The idea of cultural citizenship has emerged through three main phases of debate. Firstly there was an attempt to extend the categories of citizenship to include questions of culture. Here there was a retracing of the debates on citizenship that was largely concerned with questions of rights and duties in the context of national societies to include issues related to culture. This work owed a great deal to attempts to link sociology and cultural studies found in the work of Raymond Williams, Stuart Hall, and others.
During phase one of the cultural citizenship debate issues related to the commodification of culture, access to the relevant cultural capital and the decline in cultural authority of the traditionalarts dominated.
Cultural citizenship was crucially a normative category that aimed to develop the conditions for a popular participatory democracy and a culturally inclusive society. However, the contours of this debate began to change through a greater recognition of the cultural pluralization of western democracies that had accompanied increasingly global societies. That cultures were no longer rooted to the spot in an age of virtuality, mass tourism, hybridity, migration and immigration, and other cultural mobilities became increasingly apparent.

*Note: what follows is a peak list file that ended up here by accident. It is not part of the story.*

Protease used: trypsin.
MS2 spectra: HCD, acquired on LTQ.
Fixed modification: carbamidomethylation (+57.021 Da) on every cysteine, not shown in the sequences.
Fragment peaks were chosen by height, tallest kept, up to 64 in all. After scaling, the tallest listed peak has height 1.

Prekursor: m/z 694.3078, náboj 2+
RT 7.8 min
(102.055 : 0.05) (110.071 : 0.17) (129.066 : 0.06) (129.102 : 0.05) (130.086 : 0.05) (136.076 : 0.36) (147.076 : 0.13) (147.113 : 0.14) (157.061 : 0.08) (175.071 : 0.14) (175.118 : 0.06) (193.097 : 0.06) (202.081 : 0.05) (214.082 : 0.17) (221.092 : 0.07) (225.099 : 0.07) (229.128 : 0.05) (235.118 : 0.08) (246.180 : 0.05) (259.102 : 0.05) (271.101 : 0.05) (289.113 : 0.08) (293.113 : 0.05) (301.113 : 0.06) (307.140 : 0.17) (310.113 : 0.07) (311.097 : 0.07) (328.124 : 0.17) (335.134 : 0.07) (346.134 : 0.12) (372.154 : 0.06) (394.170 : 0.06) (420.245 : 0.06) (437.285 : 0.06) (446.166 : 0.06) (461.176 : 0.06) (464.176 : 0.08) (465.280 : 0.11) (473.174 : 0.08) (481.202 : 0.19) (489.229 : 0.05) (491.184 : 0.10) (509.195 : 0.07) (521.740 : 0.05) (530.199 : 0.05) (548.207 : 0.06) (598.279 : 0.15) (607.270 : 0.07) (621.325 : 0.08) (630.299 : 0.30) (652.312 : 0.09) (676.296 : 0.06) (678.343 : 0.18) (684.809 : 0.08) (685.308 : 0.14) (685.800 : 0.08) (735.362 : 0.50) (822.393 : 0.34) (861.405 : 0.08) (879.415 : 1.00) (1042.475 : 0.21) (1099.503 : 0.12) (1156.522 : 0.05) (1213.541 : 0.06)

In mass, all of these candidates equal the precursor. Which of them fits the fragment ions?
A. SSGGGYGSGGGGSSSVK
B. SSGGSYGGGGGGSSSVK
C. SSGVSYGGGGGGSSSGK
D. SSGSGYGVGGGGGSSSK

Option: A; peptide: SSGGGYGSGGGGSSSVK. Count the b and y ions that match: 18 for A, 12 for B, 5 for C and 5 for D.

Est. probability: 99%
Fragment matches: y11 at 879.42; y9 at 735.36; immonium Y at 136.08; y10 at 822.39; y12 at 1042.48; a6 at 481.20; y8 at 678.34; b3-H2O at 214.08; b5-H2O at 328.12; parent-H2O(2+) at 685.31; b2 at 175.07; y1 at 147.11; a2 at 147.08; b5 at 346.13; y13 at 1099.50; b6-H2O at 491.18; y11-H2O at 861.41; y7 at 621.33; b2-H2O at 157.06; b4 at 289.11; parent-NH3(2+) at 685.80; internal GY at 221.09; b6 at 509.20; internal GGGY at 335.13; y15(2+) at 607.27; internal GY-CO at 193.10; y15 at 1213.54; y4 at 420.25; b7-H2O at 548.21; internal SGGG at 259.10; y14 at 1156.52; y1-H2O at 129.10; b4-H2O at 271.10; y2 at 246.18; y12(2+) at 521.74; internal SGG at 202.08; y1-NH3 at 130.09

Pakulski (1997) argued that from children to the disabled and from ethnic communities to diverse sexualities there were new demands being made for representation without normalizing distortion. If the previous set of debates was concerned with questions of participation and the distribution of cultural resources the second phase of the debate was more explicitly focused on issues related to cultural recognition.
Finally, there are now signs that the debate on cultizenship could be entering into a third phase beyond questions related to identity to include the recent neoliberal assault on cultural practices more generally.